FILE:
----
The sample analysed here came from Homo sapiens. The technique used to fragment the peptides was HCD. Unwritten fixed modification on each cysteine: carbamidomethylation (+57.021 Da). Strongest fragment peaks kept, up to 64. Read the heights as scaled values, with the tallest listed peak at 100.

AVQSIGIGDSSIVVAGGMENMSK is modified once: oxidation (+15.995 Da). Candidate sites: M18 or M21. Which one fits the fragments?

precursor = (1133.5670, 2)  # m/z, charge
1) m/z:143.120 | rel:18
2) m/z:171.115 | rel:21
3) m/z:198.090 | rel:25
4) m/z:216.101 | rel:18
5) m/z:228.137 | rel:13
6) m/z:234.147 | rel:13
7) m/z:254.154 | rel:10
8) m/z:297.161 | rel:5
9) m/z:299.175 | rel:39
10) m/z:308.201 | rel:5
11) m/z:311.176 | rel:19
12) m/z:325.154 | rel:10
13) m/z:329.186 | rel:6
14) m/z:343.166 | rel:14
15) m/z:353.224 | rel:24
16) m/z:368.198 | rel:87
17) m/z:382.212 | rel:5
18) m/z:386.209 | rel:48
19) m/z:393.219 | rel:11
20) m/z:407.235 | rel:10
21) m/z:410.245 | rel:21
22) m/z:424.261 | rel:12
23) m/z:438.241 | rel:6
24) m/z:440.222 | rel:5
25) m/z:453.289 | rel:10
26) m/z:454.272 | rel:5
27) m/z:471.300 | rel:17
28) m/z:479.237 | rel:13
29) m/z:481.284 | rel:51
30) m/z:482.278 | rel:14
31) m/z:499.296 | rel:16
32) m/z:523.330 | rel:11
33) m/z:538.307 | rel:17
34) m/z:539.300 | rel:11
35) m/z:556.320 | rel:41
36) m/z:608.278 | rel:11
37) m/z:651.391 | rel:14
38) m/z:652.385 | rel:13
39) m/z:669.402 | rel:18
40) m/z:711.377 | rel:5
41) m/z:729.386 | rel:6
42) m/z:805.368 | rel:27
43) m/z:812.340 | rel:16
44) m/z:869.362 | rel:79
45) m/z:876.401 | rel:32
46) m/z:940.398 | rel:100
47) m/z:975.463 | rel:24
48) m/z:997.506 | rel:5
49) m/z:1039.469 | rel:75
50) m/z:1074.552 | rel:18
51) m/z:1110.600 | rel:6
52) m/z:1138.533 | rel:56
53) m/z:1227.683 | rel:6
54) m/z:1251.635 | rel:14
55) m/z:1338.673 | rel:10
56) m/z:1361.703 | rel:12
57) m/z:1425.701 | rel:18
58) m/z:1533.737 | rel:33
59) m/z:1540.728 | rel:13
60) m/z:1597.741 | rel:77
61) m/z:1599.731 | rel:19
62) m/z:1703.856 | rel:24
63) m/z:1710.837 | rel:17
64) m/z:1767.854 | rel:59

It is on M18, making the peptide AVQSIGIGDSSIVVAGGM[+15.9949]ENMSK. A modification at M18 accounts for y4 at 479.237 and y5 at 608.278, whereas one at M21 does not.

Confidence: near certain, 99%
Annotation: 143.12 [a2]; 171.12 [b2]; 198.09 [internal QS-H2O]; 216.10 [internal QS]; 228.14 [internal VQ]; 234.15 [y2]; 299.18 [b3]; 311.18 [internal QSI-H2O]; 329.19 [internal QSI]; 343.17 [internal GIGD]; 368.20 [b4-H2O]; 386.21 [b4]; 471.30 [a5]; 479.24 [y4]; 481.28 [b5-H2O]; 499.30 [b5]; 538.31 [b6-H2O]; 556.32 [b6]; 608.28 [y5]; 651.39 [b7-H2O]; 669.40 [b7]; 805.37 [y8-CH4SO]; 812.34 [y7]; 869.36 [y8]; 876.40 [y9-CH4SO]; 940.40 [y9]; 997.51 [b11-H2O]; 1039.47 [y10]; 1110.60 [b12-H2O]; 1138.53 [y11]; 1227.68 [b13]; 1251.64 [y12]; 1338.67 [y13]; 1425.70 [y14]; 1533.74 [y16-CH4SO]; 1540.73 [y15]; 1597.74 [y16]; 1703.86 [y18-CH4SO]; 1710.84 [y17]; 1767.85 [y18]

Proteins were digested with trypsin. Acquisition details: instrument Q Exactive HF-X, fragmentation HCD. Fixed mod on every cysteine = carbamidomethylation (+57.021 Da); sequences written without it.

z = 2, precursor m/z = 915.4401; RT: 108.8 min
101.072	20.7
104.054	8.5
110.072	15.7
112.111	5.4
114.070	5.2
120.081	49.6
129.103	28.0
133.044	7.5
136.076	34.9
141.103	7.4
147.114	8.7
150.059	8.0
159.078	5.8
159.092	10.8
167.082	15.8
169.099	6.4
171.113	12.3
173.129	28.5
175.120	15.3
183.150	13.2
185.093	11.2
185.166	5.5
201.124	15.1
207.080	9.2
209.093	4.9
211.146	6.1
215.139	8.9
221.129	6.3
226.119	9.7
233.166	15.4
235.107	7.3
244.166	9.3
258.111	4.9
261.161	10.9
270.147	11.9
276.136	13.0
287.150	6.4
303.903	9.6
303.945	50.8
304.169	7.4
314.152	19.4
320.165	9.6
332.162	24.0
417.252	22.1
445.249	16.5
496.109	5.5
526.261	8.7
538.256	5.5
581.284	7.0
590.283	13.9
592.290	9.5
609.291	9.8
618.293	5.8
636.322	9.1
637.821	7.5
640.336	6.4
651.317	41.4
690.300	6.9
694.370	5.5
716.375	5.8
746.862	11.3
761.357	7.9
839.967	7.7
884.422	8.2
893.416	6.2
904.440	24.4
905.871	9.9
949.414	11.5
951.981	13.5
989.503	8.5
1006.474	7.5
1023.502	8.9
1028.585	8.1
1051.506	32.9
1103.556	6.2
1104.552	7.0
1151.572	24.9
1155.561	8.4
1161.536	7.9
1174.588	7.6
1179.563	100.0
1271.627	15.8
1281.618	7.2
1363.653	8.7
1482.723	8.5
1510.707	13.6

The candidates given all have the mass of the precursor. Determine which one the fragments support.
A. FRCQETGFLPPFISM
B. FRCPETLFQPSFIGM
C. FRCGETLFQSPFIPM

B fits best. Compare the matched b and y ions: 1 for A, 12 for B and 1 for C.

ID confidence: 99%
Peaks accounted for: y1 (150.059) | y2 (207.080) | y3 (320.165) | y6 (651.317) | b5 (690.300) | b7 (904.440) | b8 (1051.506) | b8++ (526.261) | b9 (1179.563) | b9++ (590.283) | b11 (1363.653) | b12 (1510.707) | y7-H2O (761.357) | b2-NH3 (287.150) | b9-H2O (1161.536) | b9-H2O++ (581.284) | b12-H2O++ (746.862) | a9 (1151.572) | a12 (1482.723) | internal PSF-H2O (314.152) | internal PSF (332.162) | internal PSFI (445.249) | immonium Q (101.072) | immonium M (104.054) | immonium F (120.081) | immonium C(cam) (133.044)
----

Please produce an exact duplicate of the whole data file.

The sample analysed here came from Homo sapiens. The technique used to fragment the peptides was HCD. Unwritten fixed modification on each cysteine: carbamidomethylation (+57.021 Da). Strongest fragment peaks kept, up to 64. Read the heights as scaled values, with the tallest listed peak at 100.

AVQSIGIGDSSIVVAGGMENMSK is modified once: oxidation (+15.995 Da). Candidate sites: M18 or M21. Which one fits the fragments?

precursor = (1133.5670, 2)  # m/z, charge
1) m/z:143.120 | rel:18
2) m/z:171.115 | rel:21
3) m/z:198.090 | rel:25
4) m/z:216.101 | rel:18
5) m/z:228.137 | rel:13
6) m/z:234.147 | rel:13
7) m/z:254.154 | rel:10
8) m/z:297.161 | rel:5
9) m/z:299.175 | rel:39
10) m/z:308.201 | rel:5
11) m/z:311.176 | rel:19
12) m/z:325.154 | rel:10
13) m/z:329.186 | rel:6
14) m/z:343.166 | rel:14
15) m/z:353.224 | rel:24
16) m/z:368.198 | rel:87
17) m/z:382.212 | rel:5
18) m/z:386.209 | rel:48
19) m/z:393.219 | rel:11
20) m/z:407.235 | rel:10
21) m/z:410.245 | rel:21
22) m/z:424.261 | rel:12
23) m/z:438.241 | rel:6
24) m/z:440.222 | rel:5
25) m/z:453.289 | rel:10
26) m/z:454.272 | rel:5
27) m/z:471.300 | rel:17
28) m/z:479.237 | rel:13
29) m/z:481.284 | rel:51
30) m/z:482.278 | rel:14
31) m/z:499.296 | rel:16
32) m/z:523.330 | rel:11
33) m/z:538.307 | rel:17
34) m/z:539.300 | rel:11
35) m/z:556.320 | rel:41
36) m/z:608.278 | rel:11
37) m/z:651.391 | rel:14
38) m/z:652.385 | rel:13
39) m/z:669.402 | rel:18
40) m/z:711.377 | rel:5
41) m/z:729.386 | rel:6
42) m/z:805.368 | rel:27
43) m/z:812.340 | rel:16
44) m/z:869.362 | rel:79
45) m/z:876.401 | rel:32
46) m/z:940.398 | rel:100
47) m/z:975.463 | rel:24
48) m/z:997.506 | rel:5
49) m/z:1039.469 | rel:75
50) m/z:1074.552 | rel:18
51) m/z:1110.600 | rel:6
52) m/z:1138.533 | rel:56
53) m/z:1227.683 | rel:6
54) m/z:1251.635 | rel:14
55) m/z:1338.673 | rel:10
56) m/z:1361.703 | rel:12
57) m/z:1425.701 | rel:18
58) m/z:1533.737 | rel:33
59) m/z:1540.728 | rel:13
60) m/z:1597.741 | rel:77
61) m/z:1599.731 | rel:19
62) m/z:1703.856 | rel:24
63) m/z:1710.837 | rel:17
64) m/z:1767.854 | rel:59

It is on M18, making the peptide AVQSIGIGDSSIVVAGGM[+15.9949]ENMSK. A modification at M18 accounts for y4 at 479.237 and y5 at 608.278, whereas one at M21 does not.

Confidence: near certain, 99%
Annotation: 143.12 [a2]; 171.12 [b2]; 198.09 [internal QS-H2O]; 216.10 [internal QS]; 228.14 [internal VQ]; 234.15 [y2]; 299.18 [b3]; 311.18 [internal QSI-H2O]; 329.19 [internal QSI]; 343.17 [internal GIGD]; 368.20 [b4-H2O]; 386.21 [b4]; 471.30 [a5]; 479.24 [y4]; 481.28 [b5-H2O]; 499.30 [b5]; 538.31 [b6-H2O]; 556.32 [b6]; 608.28 [y5]; 651.39 [b7-H2O]; 669.40 [b7]; 805.37 [y8-CH4SO]; 812.34 [y7]; 869.36 [y8]; 876.40 [y9-CH4SO]; 940.40 [y9]; 997.51 [b11-H2O]; 1039.47 [y10]; 1110.60 [b12-H2O]; 1138.53 [y11]; 1227.68 [b13]; 1251.64 [y12]; 1338.67 [y13]; 1425.70 [y14]; 1533.74 [y16-CH4SO]; 1540.73 [y15]; 1597.74 [y16]; 1703.86 [y18-CH4SO]; 1710.84 [y17]; 1767.85 [y18]

Proteins were digested with trypsin. Acquisition details: instrument Q Exactive HF-X, fragmentation HCD. Fixed mod on every cysteine = carbamidomethylation (+57.021 Da); sequences written without it.

z = 2, precursor m/z = 915.4401; RT: 108.8 min
101.072	20.7
104.054	8.5
110.072	15.7
112.111	5.4
114.070	5.2
120.081	49.6
129.103	28.0
133.044	7.5
136.076	34.9
141.103	7.4
147.114	8.7
150.059	8.0
159.078	5.8
159.092	10.8
167.082	15.8
169.099	6.4
171.113	12.3
173.129	28.5
175.120	15.3
183.150	13.2
185.093	11.2
185.166	5.5
201.124	15.1
207.080	9.2
209.093	4.9
211.146	6.1
215.139	8.9
221.129	6.3
226.119	9.7
233.166	15.4
235.107	7.3
244.166	9.3
258.111	4.9
261.161	10.9
270.147	11.9
276.136	13.0
287.150	6.4
303.903	9.6
303.945	50.8
304.169	7.4
314.152	19.4
320.165	9.6
332.162	24.0
417.252	22.1
445.249	16.5
496.109	5.5
526.261	8.7
538.256	5.5
581.284	7.0
590.283	13.9
592.290	9.5
609.291	9.8
618.293	5.8
636.322	9.1
637.821	7.5
640.336	6.4
651.317	41.4
690.300	6.9
694.370	5.5
716.375	5.8
746.862	11.3
761.357	7.9
839.967	7.7
884.422	8.2
893.416	6.2
904.440	24.4
905.871	9.9
949.414	11.5
951.981	13.5
989.503	8.5
1006.474	7.5
1023.502	8.9
1028.585	8.1
1051.506	32.9
1103.556	6.2
1104.552	7.0
1151.572	24.9
1155.561	8.4
1161.536	7.9
1174.588	7.6
1179.563	100.0
1271.627	15.8
1281.618	7.2
1363.653	8.7
1482.723	8.5
1510.707	13.6

The candidates given all have the mass of the precursor. Determine which one the fragments support.
A. FRCQETGFLPPFISM
B. FRCPETLFQPSFIGM
C. FRCGETLFQSPFIPM

B fits best. Compare the matched b and y ions: 1 for A, 12 for B and 1 for C.

ID confidence: 99%
Peaks accounted for: y1 (150.059) | y2 (207.080) | y3 (320.165) | y6 (651.317) | b5 (690.300) | b7 (904.440) | b8 (1051.506) | b8++ (526.261) | b9 (1179.563) | b9++ (590.283) | b11 (1363.653) | b12 (1510.707) | y7-H2O (761.357) | b2-NH3 (287.150) | b9-H2O (1161.536) | b9-H2O++ (581.284) | b12-H2O++ (746.862) | a9 (1151.572) | a12 (1482.723) | internal PSF-H2O (314.152) | internal PSF (332.162) | internal PSFI (445.249) | immonium Q (101.072) | immonium M (104.054) | immonium F (120.081) | immonium C(cam) (133.044)